OdishaPlus Bureau

A worker in Odisha needs to earn ₹19,950.50 per month to have a decent life for themselves and their family, estimates WageIndicator Foundation.

The global non-profit working in the area of making accessible labour market information advocates implementation of living wages for enhancing the working conditions and lives of workers worldwide.

Living Wage cited for Indian States:
The foundation published the Living Wage estimates for over 165 countries on national WageIndicator websites, making Living Wage data available to all for free. This move aims to solve a crucial problem faced by many especially, to address the lack of free and up-to-date regional Living Wage estimates at global scale. The living wage estimates were published on International Workers’ Day, on the first of May.

Apart from Odisha, estimates of living wage of other Indian states has also been published by the Foundation. Monthly living wages are estimated for West Bengal to be around ₹19,260.74, while for Andhra Pradesh to be around ₹19,021.15.

Living Wage data for Odisha, 2023

In Odisha, the state government has proposed revision of the minimum wage from the current year, with the revision already in effect for the public sector. As per the provision, the minimum wages for unskilled labour have been enhanced to ₹450 per day, for semi-skilled to ₹500 per day, skilled to ₹550 per day & highly skilled labour to ₹600 per day.

Let’s compare the minimum wage with the living wage taking Odisha as an example. WageIndicator Foundation estimates ₹95.92 per hour as the living wage for Odisha which sums up to ₹767.36 per day. So, the ‘Living Wage’, as promoted by many economists & social scientists globally today, stands much above the daily ‘Minimum Wage’ of a highly skilled labour in Odisha. On a closer look, similar is the case in other parts of the country.

Paulien Osse

To mark the occasion of release of Living Wages estimates, Paulien Osse, Co-Founder of WageIndicator and Global Lead of the Living Wage Team affirms, “The Living Wage publication marks the culmination of 25 years of hard work. When WageIndicator launched a salary check in 2000, our goal was to ensure everyone knew what they may earn. By publishing our Living Wage estimates, we are removing a crucial barrier in wage negotiations, which hopefully ensures that you, your colleague, your boss, a truck driver, the nanny of your kids and employers and unions alike can engage in informed negotiations, creating fairer workplaces for all.”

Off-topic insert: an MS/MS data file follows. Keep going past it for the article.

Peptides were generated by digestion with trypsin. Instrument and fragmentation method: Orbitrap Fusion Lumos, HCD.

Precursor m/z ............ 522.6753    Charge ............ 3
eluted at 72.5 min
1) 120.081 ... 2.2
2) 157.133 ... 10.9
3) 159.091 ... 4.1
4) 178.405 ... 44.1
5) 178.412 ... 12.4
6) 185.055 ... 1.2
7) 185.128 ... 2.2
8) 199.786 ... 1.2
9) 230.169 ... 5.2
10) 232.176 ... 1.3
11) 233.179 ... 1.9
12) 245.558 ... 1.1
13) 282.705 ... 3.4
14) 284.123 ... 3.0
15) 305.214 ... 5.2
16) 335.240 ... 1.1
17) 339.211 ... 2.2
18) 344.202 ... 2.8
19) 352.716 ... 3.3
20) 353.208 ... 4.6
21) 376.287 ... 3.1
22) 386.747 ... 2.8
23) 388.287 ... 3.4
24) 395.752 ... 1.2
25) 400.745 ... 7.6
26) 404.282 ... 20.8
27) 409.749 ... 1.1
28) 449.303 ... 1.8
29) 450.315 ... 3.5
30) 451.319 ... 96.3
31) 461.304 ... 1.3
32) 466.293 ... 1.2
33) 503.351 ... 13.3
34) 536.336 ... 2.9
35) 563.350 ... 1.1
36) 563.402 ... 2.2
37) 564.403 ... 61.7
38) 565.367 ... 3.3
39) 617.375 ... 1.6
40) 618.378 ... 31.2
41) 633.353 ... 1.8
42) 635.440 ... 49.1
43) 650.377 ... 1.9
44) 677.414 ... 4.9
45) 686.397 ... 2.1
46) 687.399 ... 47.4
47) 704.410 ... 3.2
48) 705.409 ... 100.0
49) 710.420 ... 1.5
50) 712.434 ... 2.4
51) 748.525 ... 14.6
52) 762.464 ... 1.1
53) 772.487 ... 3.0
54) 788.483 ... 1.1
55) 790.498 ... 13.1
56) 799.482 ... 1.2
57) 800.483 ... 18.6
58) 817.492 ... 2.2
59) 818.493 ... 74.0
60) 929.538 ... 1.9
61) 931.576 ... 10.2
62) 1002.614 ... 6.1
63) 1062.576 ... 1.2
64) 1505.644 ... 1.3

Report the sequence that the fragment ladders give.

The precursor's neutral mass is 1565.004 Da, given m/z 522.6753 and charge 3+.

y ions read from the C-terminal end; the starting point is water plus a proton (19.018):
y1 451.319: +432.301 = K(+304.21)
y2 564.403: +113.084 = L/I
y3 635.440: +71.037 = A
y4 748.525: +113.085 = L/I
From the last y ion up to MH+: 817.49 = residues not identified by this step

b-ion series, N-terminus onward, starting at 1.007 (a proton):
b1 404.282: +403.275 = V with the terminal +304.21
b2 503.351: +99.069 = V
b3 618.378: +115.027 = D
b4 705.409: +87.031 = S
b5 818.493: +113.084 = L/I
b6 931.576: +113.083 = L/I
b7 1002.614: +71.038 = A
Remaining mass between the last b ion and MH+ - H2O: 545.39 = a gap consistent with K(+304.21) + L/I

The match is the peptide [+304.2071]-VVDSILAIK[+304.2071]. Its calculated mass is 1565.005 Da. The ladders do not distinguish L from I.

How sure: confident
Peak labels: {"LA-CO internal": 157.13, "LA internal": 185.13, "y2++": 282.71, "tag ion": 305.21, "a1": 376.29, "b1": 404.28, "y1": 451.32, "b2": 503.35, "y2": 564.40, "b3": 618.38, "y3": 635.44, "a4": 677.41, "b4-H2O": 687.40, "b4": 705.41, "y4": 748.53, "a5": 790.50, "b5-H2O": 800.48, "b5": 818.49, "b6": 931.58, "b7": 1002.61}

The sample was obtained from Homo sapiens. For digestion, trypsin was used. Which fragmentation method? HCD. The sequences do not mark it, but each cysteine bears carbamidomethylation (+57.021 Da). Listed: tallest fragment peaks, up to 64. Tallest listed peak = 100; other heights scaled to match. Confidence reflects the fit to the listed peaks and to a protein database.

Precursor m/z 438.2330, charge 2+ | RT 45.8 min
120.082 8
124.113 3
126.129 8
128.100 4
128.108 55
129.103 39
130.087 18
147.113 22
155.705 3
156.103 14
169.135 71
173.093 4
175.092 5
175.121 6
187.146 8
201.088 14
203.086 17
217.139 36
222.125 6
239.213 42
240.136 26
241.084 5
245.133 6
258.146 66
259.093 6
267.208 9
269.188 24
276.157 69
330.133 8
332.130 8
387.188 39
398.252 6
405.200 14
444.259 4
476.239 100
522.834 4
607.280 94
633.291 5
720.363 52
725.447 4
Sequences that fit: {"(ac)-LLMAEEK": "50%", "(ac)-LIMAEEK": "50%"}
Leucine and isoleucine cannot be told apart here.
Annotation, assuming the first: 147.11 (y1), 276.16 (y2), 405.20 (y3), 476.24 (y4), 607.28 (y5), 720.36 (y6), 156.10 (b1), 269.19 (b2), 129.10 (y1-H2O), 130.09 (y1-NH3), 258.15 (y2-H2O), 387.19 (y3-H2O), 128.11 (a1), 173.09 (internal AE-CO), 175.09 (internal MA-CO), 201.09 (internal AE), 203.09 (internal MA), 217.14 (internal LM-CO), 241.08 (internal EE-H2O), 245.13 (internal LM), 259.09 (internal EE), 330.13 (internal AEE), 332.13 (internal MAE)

What is a Living Wage?

The statutory minimum wage notified by various state governments, might not be enough for a decent living for workers and their families. To tackle this, the concept of Living Wage has been introduced.

The Living Wage is based on the cost of living and includes components such as food, water, housing, energy, public school, transport, clothing, phone (calls & data), unforeseen expenses, and taxes & social security. While living wages are not defined by law, but can help workers and trade unions in salary negotiations.

So, there is a need for living wage data, as in most countries the statutory Minimum Wage is lower than the estimated Living Wage. As per April 2024, in only 26 countries the national Minimum Wage is higher than WageIndicator’s Living Wage estimates.

Living wages in comparison with minimum wages across the world

Fulfilling a long-held promise to India’s workers?
The Government of India’s plans to work with the International Labour Organisation (ILO) and move to a living wage system by 2025 will be a big boost for social welfare and workers in the country. Living wages advance the spirit of the Sustainable Development Goals (SDGs) and more importantly fulfil the promise laid out in Article 43 of the Indian Constitution as a Directive Principle of State Policy.

The Article 43 states, “Living wage, etc., for workers. —The State shall endeavour to secure, by suitable legislation or economic organisation or in any other way, to all workers, agricultural, industrial or otherwise, work, a living wage, conditions of work ensuring a decent standard of life and full enjoyment of leisure and social and cultural opportunities and, in particular, the State shall endeavour to promote cottage industries on an individual or co-operative basis in rural areas.”

 The annually updated Living Wage estimates by WageIndicator Foundation are available in national languages and currencies. The publication is supported by funders, who include IKEA, Schneider Electric and Unilever (as Partners), The Hershey Company and PMI (as Sponsors), and Fairphone and dsm-firmenich (as Supporters), among others, a release by the foundation informs.

WageIndicator is the first organisation to make Living Wage estimates at this scale freely accessible to all. The publication comes ten years after WageIndicator started its Living Wage database. The published Living Wage estimates are the latest addition to WageIndicator’s extensive list of freely accessible global data on Minimum Wages, Salaries, Labour Laws, and Collective Agreements.

WageIndicator’s Living Wage estimates have been developed and maintained by the collaborative efforts of hundreds of data collectors around the world, as well as universities and research institutes like the Central European Labour Studies Institute (CELSI) in Slovakia; the Central European University in Austria; FLAME University and the Indian Institute of Management, Ahmedabad, in India; the University of Utrecht and Erasmus University Rotterdam in the Netherlands; and Masaryk University in Czechia.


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